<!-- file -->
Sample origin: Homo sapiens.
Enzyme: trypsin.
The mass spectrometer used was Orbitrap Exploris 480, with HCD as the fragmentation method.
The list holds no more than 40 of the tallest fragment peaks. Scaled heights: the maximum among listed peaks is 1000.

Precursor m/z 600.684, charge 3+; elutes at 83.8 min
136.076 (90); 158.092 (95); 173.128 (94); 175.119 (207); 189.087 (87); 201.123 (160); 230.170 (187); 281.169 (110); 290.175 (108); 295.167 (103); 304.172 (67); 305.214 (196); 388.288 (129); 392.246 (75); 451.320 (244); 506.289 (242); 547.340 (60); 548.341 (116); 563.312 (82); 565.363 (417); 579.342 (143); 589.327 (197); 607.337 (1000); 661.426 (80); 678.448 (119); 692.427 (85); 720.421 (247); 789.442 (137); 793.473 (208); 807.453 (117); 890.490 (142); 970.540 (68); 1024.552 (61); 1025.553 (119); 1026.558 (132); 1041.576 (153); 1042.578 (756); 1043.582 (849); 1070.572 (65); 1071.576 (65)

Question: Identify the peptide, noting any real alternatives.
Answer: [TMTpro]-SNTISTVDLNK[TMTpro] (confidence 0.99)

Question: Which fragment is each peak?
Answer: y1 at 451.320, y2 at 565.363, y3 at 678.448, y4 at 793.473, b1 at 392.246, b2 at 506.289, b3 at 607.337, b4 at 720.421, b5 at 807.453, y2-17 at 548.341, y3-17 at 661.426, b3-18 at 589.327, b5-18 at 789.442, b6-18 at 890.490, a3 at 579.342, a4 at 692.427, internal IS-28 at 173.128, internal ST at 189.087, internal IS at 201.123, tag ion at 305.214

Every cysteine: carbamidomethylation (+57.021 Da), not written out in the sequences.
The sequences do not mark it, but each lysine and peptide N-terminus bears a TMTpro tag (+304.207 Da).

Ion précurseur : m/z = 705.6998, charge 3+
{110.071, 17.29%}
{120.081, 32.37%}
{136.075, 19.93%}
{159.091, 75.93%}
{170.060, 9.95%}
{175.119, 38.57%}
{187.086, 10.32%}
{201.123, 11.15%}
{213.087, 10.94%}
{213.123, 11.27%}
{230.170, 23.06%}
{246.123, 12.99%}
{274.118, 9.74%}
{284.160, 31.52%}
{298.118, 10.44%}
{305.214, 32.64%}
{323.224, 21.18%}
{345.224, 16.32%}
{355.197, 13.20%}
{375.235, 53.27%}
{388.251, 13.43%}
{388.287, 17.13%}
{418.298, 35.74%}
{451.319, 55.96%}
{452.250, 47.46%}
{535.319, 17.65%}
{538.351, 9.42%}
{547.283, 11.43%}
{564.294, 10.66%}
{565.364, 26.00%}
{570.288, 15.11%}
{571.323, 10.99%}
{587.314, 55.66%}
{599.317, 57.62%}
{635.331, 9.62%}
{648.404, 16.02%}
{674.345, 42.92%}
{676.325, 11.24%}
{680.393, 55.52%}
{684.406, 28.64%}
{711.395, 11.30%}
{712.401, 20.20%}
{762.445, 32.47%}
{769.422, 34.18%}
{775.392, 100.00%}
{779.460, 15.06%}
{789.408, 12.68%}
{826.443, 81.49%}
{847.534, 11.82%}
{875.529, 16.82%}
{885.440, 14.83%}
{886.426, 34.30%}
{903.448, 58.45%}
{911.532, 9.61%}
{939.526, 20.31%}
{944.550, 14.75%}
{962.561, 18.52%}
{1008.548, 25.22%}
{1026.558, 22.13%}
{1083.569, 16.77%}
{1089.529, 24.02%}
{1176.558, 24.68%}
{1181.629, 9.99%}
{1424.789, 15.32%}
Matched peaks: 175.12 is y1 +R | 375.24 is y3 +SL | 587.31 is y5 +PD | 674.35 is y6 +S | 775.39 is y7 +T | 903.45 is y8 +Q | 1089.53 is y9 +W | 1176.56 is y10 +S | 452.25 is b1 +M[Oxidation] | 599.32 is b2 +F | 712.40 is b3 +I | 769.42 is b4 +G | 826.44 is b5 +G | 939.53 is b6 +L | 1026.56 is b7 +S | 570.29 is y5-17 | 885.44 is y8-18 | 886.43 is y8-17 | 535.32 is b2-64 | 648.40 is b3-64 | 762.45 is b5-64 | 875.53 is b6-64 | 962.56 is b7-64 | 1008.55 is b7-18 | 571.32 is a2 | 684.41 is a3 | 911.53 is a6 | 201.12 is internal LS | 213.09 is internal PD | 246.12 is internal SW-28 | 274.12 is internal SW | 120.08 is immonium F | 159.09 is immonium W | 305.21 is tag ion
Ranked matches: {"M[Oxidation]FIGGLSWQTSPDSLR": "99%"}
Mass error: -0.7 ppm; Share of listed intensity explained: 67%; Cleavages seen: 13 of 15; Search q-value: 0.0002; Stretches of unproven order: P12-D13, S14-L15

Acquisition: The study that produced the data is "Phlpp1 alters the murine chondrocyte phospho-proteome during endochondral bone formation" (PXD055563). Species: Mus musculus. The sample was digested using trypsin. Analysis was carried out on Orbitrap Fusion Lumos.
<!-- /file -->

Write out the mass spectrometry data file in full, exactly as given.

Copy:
Sample origin: Homo sapiens.
Enzyme: trypsin.
The mass spectrometer used was Orbitrap Exploris 480, with HCD as the fragmentation method.
The list holds no more than 40 of the tallest fragment peaks. Scaled heights: the maximum among listed peaks is 1000.

Precursor m/z 600.684, charge 3+; elutes at 83.8 min
136.076 (90); 158.092 (95); 173.128 (94); 175.119 (207); 189.087 (87); 201.123 (160); 230.170 (187); 281.169 (110); 290.175 (108); 295.167 (103); 304.172 (67); 305.214 (196); 388.288 (129); 392.246 (75); 451.320 (244); 506.289 (242); 547.340 (60); 548.341 (116); 563.312 (82); 565.363 (417); 579.342 (143); 589.327 (197); 607.337 (1000); 661.426 (80); 678.448 (119); 692.427 (85); 720.421 (247); 789.442 (137); 793.473 (208); 807.453 (117); 890.490 (142); 970.540 (68); 1024.552 (61); 1025.553 (119); 1026.558 (132); 1041.576 (153); 1042.578 (756); 1043.582 (849); 1070.572 (65); 1071.576 (65)

Question: Identify the peptide, noting any real alternatives.
Answer: [TMTpro]-SNTISTVDLNK[TMTpro] (confidence 0.99)

Question: Which fragment is each peak?
Answer: y1 at 451.320, y2 at 565.363, y3 at 678.448, y4 at 793.473, b1 at 392.246, b2 at 506.289, b3 at 607.337, b4 at 720.421, b5 at 807.453, y2-17 at 548.341, y3-17 at 661.426, b3-18 at 589.327, b5-18 at 789.442, b6-18 at 890.490, a3 at 579.342, a4 at 692.427, internal IS-28 at 173.128, internal ST at 189.087, internal IS at 201.123, tag ion at 305.214

Every cysteine: carbamidomethylation (+57.021 Da), not written out in the sequences.
The sequences do not mark it, but each lysine and peptide N-terminus bears a TMTpro tag (+304.207 Da).

Ion précurseur : m/z = 705.6998, charge 3+
{110.071, 17.29%}
{120.081, 32.37%}
{136.075, 19.93%}
{159.091, 75.93%}
{170.060, 9.95%}
{175.119, 38.57%}
{187.086, 10.32%}
{201.123, 11.15%}
{213.087, 10.94%}
{213.123, 11.27%}
{230.170, 23.06%}
{246.123, 12.99%}
{274.118, 9.74%}
{284.160, 31.52%}
{298.118, 10.44%}
{305.214, 32.64%}
{323.224, 21.18%}
{345.224, 16.32%}
{355.197, 13.20%}
{375.235, 53.27%}
{388.251, 13.43%}
{388.287, 17.13%}
{418.298, 35.74%}
{451.319, 55.96%}
{452.250, 47.46%}
{535.319, 17.65%}
{538.351, 9.42%}
{547.283, 11.43%}
{564.294, 10.66%}
{565.364, 26.00%}
{570.288, 15.11%}
{571.323, 10.99%}
{587.314, 55.66%}
{599.317, 57.62%}
{635.331, 9.62%}
{648.404, 16.02%}
{674.345, 42.92%}
{676.325, 11.24%}
{680.393, 55.52%}
{684.406, 28.64%}
{711.395, 11.30%}
{712.401, 20.20%}
{762.445, 32.47%}
{769.422, 34.18%}
{775.392, 100.00%}
{779.460, 15.06%}
{789.408, 12.68%}
{826.443, 81.49%}
{847.534, 11.82%}
{875.529, 16.82%}
{885.440, 14.83%}
{886.426, 34.30%}
{903.448, 58.45%}
{911.532, 9.61%}
{939.526, 20.31%}
{944.550, 14.75%}
{962.561, 18.52%}
{1008.548, 25.22%}
{1026.558, 22.13%}
{1083.569, 16.77%}
{1089.529, 24.02%}
{1176.558, 24.68%}
{1181.629, 9.99%}
{1424.789, 15.32%}
Matched peaks: 175.12 is y1 +R | 375.24 is y3 +SL | 587.31 is y5 +PD | 674.35 is y6 +S | 775.39 is y7 +T | 903.45 is y8 +Q | 1089.53 is y9 +W | 1176.56 is y10 +S | 452.25 is b1 +M[Oxidation] | 599.32 is b2 +F | 712.40 is b3 +I | 769.42 is b4 +G | 826.44 is b5 +G | 939.53 is b6 +L | 1026.56 is b7 +S | 570.29 is y5-17 | 885.44 is y8-18 | 886.43 is y8-17 | 535.32 is b2-64 | 648.40 is b3-64 | 762.45 is b5-64 | 875.53 is b6-64 | 962.56 is b7-64 | 1008.55 is b7-18 | 571.32 is a2 | 684.41 is a3 | 911.53 is a6 | 201.12 is internal LS | 213.09 is internal PD | 246.12 is internal SW-28 | 274.12 is internal SW | 120.08 is immonium F | 159.09 is immonium W | 305.21 is tag ion
Ranked matches: {"M[Oxidation]FIGGLSWQTSPDSLR": "99%"}
Mass error: -0.7 ppm; Share of listed intensity explained: 67%; Cleavages seen: 13 of 15; Search q-value: 0.0002; Stretches of unproven order: P12-D13, S14-L15

Acquisition: The study that produced the data is "Phlpp1 alters the murine chondrocyte phospho-proteome during endochondral bone formation" (PXD055563). Species: Mus musculus. The sample was digested using trypsin. Analysis was carried out on Orbitrap Fusion Lumos.